I'd be interested to hear what people think of the two approaches (separate
security courses vs. spreading security all over the curricula).



Well, I have been asked to teach a new forth year course at the British Columbia Institute of Technology (BCIT) this fall on Secure Programming (COMP4476). I have no problem sharing my course outline and breakdown, since a lot of this is adopted from experiences many other structured secure programming courses and literature are taking. The idea is that students need to build a strong foundation of learning that they can adopt in which ever discipline they follow in the future. This shouldn't be a first year course, but I think its a bit late being a fourth year course. You will note that the course I am teaching is somewhat language agnostic, and even platform agnostic to ensure that the foundation isn't tainted with 'fad-of-the-day' techniques, technologies and tools. (Hold that to Web applications, which the jury is still out on)

Course Breakdown
1. Essentials of Application Security
* Types of attacks (hackers, DoS, Viruses, Trojans, Worms, organizational attacks etc)
* Consequences of Poor Security (Data theft, lost productivity, damage reputation, loose consumer confidence, lost revenues)
* Challenges when Implementing Security (Security vs Usability, Attackers vs Defenders, The misinformation about the security cost)

2. Secure Application Development Practices
* Implementing security at every stage of the development process
* Designing clean error code paths, and fail securely
* Planning on Failure through results checking
* Code review

3. Threat Modeling
* Attack Trees
* STRIDE Threat Modeling
* DREAD risk analysis

4. Using Security Technologies
* Encryption
* Hashing
* Digital signatures
* Digital certificates
* Secure communications (Using IPSec/SSL)
* Authentication
* Authorization

5. Detecting and fixing Memory and Arithmetic Issues
* Buffer overflows
* Heap overflows
* Integer overflows

6. Defending against Faulty Inputs and Tainted Data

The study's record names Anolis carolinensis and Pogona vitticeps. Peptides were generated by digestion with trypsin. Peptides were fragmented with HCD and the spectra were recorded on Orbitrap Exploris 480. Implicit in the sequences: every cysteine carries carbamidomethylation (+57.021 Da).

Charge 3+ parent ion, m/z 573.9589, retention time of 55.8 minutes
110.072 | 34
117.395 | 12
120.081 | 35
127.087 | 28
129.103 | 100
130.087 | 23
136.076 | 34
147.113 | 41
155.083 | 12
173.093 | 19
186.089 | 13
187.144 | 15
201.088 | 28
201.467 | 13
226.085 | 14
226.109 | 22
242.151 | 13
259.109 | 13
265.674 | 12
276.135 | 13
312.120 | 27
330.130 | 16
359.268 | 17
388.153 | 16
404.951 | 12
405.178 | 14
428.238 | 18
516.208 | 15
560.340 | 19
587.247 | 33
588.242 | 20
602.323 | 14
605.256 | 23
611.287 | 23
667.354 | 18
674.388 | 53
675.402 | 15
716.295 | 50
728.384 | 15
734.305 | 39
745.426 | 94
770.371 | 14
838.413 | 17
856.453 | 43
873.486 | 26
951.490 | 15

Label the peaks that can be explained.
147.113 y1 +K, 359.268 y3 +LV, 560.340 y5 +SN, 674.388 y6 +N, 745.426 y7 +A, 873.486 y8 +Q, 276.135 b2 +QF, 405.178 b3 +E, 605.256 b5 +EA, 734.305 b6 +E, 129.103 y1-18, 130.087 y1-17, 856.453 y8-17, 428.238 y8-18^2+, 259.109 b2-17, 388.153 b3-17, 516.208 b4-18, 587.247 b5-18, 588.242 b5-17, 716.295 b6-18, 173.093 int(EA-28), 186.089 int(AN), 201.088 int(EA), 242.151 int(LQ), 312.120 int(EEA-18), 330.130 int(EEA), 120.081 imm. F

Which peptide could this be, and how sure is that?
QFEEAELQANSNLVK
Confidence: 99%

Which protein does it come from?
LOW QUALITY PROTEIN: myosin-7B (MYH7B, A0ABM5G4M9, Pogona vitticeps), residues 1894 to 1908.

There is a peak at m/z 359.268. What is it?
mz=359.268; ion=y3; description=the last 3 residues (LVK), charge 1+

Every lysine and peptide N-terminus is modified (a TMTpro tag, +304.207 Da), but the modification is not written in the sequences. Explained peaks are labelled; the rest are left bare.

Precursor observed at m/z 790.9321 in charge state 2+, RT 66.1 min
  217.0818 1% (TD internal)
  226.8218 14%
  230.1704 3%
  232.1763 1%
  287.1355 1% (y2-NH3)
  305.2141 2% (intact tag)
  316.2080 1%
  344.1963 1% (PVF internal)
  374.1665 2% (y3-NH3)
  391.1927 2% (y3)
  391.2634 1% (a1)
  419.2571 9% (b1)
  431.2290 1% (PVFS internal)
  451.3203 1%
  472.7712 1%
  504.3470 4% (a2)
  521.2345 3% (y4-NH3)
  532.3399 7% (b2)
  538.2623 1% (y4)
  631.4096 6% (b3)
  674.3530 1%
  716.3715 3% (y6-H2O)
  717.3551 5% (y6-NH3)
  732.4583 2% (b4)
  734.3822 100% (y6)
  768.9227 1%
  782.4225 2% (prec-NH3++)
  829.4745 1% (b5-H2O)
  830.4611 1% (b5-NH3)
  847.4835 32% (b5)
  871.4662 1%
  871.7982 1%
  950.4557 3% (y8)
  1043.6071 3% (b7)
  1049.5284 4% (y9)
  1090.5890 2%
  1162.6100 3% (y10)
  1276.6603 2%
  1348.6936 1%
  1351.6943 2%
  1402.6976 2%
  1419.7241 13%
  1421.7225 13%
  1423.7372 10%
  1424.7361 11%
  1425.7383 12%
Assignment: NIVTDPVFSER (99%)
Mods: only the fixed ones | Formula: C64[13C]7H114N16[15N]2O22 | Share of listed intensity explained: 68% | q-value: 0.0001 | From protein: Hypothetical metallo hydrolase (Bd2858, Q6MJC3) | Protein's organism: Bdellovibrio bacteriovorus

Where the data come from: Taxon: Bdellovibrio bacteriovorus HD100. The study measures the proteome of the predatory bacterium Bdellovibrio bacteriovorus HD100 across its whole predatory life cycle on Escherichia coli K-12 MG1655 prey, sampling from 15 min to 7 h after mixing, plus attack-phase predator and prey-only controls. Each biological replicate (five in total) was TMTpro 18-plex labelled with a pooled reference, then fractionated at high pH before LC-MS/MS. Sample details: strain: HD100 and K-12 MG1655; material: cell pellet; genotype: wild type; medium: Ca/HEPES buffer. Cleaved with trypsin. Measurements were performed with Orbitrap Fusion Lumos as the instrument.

* User input validation techniques
* Regular expressions
* Parameter checking
* Fault injection reflection

7. Design, Develop and Deploy software through least privilege
* Running in least privilege
* Developing and debugging in least privilege
* Providing secure defaults using the Pareto Principle
* Applying native OS security contexts to processes and files (ACL, perms etc)

8. Securing Web applications
* C14N
* SQL Injection
* Cross-site scripting
* Parameter checking

As I complete the lesson plan this summer this outline will change. I think more study on understanding trusted and untrusted boundaries needs to be added, and some areas such as Threat Modeling will be flushed out with more detail. Overall though, you can get an idea of areas of education that I feel make up a core foundation of learning in secure programming. I wish I could take credit for this thinking, as its a strong foundation to build on. Alas I cannot; pick up any number of secure coding books and realize that this is all covered there in some degree:

* Building Secure Code
* Secure Coding Principles & Practices
* Secure Programming Cookbook
* Security Engineering
* Building Secure Software

I only wish I could make all these books be textbook requirements for the curriculum. It should be mandatory reading. Although you can teach some aspects in any course being provided, the reality is I think a dedicated course helps to build on the real foundation of learning. All other courses can re-enforce these teachings to further drive it home for the student.

Of course, I also think students should have to take at least one course in ASM to really understand how computer instructions work, so they can gain a foundation of learning for the heart of computer processing. And I think they should be taught the powers and failures of C. Since I know many of you think I'm nuts for that, you might want to look at this outline with the same amount of consideration.

Dana Epp
[Blog: http://silverstr.ufies.org/blog/]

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